• DrewM

      Thanks Cooper! I’m glad it works for someone’s sense of humour other than my own… sardonic-insery loves company.

  • boomforeal

    didn’t the mb-zip require a proprietary, even unique bb?

    and the jones plus i reviewed has a proprietary (even unique )142mm x 15mm front hub

    finally, petersen didn’t murder bridgestone bikes because of his abhorence of new technologies. he made them what they were because he was willing to try, embrace and push new technologies. his mb’s were the first modern, purpose built mountain bikes. everyone designing for offroad at the time was following the schwinn cruiser model, which was nice and stable while ripping fireroads but good for little else. petersen steepened up head and seat tube angles so the bikes pedalled and climbed well – he basically invented the modern xc bike, presaging “norba” geometry that would come to dominate mtb design (for better and worse) for more than a decade. true, he later refused to follow the herd and bridgestone suffered and died as a result – he’d found what for him was ~ the apotheosis of bicycle design, and decided to sit under his own vine and fig tree, and chill; and he’s still there… proving you can find serenity w/o an industry-sized dick in your mouth

    • DrewM

      MB-Zero used a threadless 68mm shell and the bottom bracket threaded into itself (similar to how some companies are now making replacement BBs for pressfit = not a new idea).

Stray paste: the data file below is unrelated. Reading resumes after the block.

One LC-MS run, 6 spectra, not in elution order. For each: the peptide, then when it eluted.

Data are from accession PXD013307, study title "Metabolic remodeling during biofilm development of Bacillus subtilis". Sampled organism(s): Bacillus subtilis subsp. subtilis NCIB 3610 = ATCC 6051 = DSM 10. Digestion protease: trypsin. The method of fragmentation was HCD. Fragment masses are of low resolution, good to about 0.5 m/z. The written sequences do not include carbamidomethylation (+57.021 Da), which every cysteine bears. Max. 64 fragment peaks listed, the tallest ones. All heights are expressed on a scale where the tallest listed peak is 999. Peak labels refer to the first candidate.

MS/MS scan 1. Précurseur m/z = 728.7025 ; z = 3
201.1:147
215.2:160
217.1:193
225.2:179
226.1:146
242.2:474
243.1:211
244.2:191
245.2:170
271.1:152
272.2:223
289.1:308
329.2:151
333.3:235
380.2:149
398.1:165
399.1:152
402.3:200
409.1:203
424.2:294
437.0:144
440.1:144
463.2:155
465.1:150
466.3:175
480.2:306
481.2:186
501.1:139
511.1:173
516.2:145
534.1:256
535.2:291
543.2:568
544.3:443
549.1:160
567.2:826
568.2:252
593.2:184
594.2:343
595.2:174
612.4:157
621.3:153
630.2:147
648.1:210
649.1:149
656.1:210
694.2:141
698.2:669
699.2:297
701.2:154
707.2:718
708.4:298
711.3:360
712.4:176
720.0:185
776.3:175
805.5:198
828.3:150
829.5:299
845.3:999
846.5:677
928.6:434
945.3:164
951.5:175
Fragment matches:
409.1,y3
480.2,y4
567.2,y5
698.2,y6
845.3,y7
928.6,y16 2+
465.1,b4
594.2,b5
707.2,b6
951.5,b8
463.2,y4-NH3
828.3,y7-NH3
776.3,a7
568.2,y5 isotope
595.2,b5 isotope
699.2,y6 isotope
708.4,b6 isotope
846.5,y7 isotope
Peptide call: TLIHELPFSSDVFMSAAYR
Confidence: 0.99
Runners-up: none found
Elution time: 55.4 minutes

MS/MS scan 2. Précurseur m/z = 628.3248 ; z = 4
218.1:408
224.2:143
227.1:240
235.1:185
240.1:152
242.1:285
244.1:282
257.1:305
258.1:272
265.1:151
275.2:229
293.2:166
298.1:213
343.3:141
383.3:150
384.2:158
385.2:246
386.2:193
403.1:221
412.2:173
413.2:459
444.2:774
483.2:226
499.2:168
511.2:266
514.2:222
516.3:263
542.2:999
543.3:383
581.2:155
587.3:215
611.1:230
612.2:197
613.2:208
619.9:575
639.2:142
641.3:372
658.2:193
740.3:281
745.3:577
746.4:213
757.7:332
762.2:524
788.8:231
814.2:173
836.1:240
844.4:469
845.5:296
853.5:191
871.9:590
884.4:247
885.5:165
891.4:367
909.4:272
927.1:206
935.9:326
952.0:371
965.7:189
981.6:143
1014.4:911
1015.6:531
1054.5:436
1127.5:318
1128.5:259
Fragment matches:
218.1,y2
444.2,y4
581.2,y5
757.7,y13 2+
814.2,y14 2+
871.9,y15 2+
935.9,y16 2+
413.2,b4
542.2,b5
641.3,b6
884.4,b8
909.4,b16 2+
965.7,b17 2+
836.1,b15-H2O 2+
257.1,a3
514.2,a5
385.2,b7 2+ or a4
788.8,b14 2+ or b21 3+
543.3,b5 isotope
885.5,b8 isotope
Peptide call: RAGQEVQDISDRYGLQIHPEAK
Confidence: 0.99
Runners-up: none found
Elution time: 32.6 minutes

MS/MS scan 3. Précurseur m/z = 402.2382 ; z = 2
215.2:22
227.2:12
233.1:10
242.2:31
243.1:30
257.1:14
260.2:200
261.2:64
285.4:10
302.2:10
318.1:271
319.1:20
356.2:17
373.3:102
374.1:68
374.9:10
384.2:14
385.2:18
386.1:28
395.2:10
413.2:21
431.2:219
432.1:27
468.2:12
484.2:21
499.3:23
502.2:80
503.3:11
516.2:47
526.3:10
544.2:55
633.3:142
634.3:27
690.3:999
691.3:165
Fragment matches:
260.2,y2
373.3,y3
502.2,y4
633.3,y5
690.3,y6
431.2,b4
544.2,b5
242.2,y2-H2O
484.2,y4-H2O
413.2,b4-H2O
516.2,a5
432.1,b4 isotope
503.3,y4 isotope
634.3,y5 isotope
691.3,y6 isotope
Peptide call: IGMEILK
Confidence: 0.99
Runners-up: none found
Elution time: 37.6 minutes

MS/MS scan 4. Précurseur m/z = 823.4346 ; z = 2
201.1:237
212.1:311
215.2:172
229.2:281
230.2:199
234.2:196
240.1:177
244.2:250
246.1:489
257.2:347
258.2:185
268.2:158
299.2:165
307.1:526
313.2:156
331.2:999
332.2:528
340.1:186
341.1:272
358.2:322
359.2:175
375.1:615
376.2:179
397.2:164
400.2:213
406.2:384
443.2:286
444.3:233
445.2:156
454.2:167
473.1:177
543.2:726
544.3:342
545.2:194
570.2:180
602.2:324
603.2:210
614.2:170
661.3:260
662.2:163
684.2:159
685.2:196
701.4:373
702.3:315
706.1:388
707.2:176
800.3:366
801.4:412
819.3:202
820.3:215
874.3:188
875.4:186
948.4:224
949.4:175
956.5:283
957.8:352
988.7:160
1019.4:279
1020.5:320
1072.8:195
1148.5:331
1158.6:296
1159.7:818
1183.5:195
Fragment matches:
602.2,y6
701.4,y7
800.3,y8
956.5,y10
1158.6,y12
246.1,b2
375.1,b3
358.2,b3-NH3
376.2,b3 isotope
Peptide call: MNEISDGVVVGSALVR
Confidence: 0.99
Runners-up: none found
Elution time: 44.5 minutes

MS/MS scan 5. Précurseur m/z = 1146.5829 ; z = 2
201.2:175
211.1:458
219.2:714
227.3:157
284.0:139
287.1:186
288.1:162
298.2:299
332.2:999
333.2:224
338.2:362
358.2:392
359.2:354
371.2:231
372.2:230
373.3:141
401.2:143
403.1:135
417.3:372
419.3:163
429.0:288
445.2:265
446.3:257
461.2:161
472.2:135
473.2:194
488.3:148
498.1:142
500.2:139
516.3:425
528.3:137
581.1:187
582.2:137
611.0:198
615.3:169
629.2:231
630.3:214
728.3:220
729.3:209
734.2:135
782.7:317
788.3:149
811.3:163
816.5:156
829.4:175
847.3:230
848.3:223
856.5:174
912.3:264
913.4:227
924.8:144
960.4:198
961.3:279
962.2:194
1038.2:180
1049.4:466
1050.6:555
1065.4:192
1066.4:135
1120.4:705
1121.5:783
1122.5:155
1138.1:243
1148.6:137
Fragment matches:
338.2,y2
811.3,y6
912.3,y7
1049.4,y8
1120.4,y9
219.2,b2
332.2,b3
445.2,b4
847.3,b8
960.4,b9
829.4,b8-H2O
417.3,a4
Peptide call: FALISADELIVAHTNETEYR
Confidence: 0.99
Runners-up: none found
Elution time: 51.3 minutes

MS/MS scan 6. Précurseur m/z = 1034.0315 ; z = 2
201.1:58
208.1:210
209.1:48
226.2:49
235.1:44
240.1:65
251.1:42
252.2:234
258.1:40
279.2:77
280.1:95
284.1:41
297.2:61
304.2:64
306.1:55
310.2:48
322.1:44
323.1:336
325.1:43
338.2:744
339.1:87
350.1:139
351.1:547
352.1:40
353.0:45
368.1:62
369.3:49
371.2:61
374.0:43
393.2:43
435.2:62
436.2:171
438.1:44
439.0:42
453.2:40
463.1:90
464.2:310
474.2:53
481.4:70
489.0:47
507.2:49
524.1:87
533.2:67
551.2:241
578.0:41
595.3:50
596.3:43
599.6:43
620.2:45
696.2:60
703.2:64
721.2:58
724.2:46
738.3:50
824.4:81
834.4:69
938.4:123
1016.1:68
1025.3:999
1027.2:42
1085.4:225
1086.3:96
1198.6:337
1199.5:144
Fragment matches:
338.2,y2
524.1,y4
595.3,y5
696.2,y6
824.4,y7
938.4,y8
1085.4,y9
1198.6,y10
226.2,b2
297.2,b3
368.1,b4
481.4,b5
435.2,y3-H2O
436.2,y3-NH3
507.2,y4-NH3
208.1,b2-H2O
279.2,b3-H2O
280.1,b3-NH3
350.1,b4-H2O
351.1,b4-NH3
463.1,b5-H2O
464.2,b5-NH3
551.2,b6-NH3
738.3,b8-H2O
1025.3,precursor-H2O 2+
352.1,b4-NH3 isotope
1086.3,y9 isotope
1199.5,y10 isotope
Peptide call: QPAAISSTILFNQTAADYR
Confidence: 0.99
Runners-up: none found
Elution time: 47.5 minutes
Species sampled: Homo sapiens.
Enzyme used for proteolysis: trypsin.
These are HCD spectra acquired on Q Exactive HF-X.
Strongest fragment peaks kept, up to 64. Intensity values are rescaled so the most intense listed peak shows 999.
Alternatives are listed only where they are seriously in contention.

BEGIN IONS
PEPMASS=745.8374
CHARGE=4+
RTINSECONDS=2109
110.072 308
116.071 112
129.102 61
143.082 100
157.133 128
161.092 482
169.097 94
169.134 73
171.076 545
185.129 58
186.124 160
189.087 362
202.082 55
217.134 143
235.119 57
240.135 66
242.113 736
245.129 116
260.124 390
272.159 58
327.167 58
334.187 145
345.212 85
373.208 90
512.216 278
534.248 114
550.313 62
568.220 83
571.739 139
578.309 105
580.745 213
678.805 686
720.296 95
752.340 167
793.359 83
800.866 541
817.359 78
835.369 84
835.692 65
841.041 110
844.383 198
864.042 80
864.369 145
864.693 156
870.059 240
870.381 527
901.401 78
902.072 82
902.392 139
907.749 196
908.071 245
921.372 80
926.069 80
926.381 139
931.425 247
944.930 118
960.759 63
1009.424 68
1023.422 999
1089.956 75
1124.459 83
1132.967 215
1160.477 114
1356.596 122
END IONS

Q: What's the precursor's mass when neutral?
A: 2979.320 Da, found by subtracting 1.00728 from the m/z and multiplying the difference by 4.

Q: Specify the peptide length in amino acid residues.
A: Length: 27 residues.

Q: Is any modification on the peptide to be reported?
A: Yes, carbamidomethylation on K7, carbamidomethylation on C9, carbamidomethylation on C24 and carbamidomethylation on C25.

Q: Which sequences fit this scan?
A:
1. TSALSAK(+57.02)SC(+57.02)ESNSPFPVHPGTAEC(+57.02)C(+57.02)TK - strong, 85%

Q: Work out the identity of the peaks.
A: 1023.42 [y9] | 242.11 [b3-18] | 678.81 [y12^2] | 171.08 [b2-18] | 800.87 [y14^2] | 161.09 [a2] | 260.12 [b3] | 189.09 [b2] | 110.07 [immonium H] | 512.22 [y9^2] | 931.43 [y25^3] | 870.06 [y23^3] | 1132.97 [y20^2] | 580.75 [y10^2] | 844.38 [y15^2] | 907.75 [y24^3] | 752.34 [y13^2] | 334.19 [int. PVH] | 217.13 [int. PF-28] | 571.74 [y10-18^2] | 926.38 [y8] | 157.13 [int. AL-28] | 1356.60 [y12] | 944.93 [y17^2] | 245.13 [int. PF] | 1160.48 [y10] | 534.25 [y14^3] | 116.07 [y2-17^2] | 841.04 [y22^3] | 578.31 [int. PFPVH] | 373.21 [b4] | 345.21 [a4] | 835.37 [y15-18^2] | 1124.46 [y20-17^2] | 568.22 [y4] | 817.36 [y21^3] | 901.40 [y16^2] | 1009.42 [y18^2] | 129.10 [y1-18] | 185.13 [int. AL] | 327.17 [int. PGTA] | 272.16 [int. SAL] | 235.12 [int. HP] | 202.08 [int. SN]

Technically, I believe, the system works in a BSA standard 68mm shell, if you’re willing to bore out the threads. Also it was fully rebuild able so maybe I can get a pass for that.

      • DrewM

        Speaking of getting a pass… I don’t remember seeing a mention of a proprietary 142x12mm front axle in either of the Jones articles?

        It seems very un-Omar of you not to bring it up particularly as I think it’s fair to say you would have been all over it from a larger company (E.G. Pivot & “Super Boost”) & there are a number of ways an existing front hub size could work.

      • boomforeal

        go back and read the first look article again — it’s in there. railing against proprietary bits on the Jones plus would have been missing the forest for the trees. jeff has been using proprietary front hubs for years, which I can’t begrudge him for given how unique his bikes are. but he’s not bloody minded about it, as illustrated by the running change recently made to the newest plus fork, which uses the 150x15mm fat front standard hub

      • DrewM

        That’s a fair rebuttal Omar; thanks.

        Re. Grant Petersen. For the record I’m a fan of Bridgestone and Rivendell. The whole article is intended to entertain.

      • boomforeal

        not saying i’m always successful, but i try to be fair